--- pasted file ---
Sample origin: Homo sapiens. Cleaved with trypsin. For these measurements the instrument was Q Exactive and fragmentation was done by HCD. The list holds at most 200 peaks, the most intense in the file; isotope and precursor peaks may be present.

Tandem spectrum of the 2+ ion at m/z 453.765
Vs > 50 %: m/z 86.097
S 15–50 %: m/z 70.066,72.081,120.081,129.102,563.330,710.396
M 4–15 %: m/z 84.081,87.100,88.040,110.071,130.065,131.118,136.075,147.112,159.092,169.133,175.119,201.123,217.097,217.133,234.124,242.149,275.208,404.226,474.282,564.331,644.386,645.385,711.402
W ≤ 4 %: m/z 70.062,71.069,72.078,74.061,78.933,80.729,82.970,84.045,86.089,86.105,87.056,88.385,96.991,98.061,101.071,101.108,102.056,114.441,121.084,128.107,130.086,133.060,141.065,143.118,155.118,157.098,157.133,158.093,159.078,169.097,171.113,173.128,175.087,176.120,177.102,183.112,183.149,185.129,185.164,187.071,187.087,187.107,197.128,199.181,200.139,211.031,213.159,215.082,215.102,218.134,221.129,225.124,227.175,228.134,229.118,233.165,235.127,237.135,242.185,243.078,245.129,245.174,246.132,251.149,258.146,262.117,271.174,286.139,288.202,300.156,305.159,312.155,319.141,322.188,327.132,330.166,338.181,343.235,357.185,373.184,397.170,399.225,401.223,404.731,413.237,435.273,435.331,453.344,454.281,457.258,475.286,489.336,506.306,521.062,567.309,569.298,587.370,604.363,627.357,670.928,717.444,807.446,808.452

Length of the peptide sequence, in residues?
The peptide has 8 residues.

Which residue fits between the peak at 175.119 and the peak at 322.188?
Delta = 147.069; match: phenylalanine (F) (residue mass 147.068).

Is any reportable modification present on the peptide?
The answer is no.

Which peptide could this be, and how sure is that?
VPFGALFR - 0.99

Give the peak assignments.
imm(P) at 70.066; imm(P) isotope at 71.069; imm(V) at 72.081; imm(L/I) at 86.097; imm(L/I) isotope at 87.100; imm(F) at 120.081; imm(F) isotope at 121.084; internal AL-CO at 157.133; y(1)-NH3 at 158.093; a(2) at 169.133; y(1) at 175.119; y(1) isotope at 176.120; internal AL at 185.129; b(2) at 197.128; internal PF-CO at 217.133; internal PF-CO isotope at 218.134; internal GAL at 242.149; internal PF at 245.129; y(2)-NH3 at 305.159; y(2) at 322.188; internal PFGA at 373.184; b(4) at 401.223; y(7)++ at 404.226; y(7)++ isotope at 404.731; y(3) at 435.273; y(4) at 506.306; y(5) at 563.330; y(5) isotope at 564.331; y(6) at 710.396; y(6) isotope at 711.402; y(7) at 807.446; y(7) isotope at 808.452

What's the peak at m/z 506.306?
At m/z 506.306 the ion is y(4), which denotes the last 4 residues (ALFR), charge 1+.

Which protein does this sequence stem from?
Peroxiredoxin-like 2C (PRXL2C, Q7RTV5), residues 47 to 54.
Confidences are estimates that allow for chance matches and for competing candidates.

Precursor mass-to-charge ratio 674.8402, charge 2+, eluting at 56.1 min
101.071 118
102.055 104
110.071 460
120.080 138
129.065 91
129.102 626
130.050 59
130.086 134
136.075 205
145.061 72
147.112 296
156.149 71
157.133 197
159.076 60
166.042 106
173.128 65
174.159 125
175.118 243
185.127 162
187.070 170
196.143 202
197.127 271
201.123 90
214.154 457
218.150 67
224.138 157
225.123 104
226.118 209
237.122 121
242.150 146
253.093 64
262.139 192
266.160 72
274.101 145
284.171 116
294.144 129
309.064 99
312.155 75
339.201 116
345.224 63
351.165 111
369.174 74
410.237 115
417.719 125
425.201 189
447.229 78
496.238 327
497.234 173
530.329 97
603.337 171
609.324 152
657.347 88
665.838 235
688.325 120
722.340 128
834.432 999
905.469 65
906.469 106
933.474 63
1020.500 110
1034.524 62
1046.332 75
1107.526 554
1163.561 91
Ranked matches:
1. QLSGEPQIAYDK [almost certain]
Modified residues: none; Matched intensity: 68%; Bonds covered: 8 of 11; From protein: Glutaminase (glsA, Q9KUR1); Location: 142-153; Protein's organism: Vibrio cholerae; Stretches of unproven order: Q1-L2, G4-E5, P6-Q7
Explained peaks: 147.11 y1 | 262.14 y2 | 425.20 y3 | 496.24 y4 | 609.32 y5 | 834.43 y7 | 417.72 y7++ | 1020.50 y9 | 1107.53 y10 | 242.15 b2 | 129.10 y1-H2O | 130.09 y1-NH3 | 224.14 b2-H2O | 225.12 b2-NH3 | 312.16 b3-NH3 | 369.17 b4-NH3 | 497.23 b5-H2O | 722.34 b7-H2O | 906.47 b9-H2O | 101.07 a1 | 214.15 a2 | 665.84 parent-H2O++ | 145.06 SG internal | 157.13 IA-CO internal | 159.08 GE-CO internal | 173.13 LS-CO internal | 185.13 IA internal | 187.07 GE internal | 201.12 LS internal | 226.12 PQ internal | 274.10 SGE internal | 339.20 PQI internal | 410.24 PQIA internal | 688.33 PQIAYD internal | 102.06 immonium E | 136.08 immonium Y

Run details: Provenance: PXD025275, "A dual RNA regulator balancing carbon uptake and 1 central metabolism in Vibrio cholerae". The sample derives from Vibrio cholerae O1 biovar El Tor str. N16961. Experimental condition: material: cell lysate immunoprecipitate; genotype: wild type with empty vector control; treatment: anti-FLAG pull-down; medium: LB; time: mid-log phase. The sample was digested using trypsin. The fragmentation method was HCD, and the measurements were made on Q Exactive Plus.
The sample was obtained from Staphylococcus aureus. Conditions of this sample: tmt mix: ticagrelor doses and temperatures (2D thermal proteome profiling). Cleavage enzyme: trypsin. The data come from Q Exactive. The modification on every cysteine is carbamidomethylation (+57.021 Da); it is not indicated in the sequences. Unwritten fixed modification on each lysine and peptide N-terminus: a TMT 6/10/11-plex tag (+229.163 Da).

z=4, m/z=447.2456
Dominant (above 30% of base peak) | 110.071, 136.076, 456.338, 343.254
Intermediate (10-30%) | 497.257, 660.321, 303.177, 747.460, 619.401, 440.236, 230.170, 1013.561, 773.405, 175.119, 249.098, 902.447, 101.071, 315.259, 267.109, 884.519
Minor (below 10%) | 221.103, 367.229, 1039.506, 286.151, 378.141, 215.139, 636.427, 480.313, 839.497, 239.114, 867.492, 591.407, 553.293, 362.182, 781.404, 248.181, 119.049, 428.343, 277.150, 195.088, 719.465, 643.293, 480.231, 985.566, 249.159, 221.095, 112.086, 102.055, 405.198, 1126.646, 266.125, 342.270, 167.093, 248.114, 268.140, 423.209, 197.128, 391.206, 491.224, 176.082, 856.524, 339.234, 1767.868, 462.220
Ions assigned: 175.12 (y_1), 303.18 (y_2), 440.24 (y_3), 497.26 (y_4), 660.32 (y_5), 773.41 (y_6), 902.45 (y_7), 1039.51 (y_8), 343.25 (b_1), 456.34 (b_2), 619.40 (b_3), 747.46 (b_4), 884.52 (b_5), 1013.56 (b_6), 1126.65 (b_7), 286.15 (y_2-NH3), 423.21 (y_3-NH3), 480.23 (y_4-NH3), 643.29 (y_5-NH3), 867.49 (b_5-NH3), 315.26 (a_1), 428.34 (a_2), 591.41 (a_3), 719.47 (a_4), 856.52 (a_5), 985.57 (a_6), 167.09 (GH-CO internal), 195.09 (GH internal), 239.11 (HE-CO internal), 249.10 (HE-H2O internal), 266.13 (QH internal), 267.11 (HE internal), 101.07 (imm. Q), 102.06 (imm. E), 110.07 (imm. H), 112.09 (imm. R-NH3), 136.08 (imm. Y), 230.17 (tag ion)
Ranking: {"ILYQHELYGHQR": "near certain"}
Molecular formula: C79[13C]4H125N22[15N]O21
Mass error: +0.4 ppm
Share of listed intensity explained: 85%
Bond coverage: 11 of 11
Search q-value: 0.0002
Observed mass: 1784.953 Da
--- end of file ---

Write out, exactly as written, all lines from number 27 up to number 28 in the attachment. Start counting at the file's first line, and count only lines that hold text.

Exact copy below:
129.065 91
129.102 626